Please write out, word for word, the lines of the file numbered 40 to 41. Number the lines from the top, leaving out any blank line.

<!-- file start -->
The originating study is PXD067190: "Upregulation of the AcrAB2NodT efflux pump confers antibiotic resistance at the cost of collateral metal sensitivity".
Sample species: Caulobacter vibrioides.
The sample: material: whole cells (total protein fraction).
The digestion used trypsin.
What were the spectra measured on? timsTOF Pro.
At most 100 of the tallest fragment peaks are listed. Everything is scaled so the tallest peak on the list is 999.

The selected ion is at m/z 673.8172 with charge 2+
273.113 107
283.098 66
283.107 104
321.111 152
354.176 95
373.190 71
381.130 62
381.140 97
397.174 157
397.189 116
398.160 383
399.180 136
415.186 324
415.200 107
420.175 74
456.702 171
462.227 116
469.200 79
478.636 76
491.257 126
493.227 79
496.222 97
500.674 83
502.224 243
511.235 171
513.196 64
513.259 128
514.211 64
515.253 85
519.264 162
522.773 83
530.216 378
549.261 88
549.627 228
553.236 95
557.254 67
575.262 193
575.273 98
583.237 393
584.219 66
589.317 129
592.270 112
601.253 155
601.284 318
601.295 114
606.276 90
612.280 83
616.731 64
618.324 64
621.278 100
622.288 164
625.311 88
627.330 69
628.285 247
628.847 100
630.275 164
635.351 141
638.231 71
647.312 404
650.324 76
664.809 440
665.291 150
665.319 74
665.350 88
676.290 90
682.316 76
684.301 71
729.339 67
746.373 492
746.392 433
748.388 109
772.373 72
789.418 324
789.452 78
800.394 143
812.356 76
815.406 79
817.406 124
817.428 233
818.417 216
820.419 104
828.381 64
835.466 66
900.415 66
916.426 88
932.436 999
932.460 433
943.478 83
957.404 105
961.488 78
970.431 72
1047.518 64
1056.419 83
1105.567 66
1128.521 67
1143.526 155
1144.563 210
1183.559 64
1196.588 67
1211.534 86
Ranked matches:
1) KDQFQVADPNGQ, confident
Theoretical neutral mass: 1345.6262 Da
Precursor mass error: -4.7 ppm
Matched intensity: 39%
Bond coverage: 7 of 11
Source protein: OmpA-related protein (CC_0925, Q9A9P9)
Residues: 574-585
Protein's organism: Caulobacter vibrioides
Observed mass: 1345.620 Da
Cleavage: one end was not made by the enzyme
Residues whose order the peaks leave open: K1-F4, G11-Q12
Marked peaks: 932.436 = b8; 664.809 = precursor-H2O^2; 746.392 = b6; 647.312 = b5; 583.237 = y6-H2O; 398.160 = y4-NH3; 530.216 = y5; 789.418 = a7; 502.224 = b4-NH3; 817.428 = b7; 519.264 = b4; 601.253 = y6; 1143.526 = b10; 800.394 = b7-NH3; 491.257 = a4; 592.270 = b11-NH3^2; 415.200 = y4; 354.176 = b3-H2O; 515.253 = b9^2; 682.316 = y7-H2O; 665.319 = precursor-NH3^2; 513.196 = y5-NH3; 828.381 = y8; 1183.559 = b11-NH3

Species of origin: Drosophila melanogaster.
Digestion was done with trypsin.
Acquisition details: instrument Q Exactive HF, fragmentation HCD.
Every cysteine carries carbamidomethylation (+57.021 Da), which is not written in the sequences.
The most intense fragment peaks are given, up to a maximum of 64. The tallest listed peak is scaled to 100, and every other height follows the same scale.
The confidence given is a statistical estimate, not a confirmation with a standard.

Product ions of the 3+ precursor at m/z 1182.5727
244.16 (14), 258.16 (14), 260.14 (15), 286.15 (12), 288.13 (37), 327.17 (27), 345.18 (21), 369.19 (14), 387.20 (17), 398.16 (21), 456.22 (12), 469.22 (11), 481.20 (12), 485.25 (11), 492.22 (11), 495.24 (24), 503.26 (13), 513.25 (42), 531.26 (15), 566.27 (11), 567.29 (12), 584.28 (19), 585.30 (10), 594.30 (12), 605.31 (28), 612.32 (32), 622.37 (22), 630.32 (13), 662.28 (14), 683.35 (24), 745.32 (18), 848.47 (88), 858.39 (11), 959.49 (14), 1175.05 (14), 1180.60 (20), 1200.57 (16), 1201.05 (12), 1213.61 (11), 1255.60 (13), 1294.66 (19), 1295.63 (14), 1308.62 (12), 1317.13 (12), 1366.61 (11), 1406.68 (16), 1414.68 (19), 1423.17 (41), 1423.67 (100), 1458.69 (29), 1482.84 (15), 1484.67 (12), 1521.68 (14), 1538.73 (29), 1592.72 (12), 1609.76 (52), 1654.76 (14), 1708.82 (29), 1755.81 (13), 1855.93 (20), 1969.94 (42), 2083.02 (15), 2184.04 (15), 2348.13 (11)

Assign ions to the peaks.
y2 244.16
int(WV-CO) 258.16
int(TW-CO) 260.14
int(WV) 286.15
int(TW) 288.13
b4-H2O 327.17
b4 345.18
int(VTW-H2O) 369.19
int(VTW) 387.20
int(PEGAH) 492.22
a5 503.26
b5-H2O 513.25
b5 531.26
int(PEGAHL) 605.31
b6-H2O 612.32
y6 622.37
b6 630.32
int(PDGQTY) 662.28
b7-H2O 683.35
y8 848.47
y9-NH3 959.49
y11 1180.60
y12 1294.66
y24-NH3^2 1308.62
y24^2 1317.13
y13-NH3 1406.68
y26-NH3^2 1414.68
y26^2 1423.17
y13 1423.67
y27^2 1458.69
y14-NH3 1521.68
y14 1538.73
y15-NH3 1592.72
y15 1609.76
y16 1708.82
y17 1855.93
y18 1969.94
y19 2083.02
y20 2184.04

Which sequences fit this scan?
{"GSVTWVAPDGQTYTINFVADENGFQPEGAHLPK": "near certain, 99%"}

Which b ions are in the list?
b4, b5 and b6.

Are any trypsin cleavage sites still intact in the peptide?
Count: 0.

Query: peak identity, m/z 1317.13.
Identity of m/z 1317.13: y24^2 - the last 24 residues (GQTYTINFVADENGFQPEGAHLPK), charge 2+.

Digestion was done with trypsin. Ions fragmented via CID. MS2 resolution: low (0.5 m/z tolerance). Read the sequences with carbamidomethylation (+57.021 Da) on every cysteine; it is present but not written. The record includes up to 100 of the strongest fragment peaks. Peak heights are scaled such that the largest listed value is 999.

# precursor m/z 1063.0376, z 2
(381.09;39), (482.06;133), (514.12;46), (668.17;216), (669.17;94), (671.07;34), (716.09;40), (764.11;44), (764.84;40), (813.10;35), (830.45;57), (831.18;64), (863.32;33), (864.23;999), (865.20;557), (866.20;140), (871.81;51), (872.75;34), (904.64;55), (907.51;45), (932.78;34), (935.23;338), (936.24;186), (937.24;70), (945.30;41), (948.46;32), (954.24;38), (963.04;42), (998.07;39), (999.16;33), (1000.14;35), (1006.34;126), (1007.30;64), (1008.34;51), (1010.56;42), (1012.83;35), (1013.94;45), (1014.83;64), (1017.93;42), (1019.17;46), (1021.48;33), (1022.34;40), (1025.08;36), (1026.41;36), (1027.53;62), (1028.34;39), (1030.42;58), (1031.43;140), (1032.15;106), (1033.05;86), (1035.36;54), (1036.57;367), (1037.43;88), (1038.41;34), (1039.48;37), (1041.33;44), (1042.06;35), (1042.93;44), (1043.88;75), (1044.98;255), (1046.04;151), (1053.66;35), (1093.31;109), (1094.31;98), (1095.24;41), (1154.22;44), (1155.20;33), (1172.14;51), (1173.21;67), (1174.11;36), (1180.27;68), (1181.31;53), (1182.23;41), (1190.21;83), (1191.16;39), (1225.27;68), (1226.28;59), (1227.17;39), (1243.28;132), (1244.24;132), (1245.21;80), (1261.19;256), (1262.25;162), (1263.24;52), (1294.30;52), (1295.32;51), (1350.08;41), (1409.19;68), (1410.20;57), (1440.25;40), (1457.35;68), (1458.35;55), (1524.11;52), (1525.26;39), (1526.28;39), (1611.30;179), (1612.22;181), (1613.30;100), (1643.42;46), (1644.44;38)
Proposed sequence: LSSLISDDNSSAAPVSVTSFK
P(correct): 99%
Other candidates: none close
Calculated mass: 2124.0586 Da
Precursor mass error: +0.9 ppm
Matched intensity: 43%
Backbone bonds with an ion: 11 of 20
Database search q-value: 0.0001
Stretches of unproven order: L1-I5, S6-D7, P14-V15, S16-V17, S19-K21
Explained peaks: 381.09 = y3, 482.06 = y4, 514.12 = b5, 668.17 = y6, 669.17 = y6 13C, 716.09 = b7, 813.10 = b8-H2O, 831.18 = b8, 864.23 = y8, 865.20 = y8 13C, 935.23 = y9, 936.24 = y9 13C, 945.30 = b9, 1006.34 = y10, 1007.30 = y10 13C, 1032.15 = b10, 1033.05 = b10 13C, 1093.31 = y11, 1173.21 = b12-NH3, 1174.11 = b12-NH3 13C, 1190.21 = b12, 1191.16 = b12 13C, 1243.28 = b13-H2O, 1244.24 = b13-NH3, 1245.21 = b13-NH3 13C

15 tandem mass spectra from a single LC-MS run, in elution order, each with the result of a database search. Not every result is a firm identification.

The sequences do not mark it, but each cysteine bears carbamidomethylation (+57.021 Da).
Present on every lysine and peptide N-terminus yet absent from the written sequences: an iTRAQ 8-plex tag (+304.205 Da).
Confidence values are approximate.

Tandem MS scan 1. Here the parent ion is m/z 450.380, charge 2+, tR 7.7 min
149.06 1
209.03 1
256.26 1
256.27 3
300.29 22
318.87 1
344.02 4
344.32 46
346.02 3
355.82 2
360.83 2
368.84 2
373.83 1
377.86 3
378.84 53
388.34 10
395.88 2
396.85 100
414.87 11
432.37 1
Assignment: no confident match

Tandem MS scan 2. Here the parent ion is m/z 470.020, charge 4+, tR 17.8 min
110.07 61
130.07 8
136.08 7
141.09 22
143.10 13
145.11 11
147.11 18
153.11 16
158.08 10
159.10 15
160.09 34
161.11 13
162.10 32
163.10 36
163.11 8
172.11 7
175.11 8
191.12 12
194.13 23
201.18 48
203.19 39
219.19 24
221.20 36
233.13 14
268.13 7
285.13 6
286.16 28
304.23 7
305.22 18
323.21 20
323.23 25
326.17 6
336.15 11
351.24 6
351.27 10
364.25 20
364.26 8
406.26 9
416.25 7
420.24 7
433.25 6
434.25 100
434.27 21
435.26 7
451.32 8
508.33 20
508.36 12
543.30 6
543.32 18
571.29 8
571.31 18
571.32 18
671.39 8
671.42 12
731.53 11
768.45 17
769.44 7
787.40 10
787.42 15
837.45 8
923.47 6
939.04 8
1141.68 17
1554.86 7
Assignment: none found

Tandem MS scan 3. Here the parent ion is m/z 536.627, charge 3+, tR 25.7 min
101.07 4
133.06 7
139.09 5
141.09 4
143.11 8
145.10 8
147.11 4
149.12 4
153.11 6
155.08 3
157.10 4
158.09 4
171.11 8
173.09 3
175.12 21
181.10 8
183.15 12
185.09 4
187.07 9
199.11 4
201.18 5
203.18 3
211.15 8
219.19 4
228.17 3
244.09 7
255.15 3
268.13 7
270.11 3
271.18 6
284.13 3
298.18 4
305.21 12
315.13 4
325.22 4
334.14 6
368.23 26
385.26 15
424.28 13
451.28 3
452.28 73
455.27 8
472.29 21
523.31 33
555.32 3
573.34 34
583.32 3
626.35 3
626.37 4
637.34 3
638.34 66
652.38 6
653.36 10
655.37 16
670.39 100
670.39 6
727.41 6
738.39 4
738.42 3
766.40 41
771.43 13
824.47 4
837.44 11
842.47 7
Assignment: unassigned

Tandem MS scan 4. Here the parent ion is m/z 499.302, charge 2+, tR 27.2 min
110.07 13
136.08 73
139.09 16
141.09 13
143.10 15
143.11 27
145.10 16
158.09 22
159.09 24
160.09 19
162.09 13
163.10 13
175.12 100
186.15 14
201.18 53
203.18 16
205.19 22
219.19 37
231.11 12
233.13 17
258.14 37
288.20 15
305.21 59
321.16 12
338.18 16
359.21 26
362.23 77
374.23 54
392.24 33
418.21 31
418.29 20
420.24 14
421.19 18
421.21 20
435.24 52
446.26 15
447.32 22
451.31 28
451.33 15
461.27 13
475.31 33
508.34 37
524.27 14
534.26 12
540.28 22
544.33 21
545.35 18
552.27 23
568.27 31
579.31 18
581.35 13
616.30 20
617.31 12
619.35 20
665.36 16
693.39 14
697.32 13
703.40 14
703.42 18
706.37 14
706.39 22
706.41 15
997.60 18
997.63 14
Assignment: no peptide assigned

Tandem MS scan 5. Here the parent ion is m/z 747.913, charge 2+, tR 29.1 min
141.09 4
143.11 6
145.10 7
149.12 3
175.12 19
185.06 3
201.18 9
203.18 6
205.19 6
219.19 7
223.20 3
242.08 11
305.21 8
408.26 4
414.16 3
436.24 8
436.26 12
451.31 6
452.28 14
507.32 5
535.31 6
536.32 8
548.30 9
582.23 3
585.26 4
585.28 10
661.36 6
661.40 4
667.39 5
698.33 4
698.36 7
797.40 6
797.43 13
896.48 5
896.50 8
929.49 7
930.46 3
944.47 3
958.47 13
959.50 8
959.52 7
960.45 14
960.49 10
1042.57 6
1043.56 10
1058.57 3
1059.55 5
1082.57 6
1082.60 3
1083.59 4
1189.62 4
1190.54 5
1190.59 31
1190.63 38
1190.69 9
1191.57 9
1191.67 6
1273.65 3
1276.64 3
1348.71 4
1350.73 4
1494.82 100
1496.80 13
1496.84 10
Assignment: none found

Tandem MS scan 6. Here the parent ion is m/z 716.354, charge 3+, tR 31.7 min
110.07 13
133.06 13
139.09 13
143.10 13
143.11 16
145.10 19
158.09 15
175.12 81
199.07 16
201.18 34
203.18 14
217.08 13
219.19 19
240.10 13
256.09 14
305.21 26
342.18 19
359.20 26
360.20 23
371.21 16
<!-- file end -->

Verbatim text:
549.261 88
549.627 228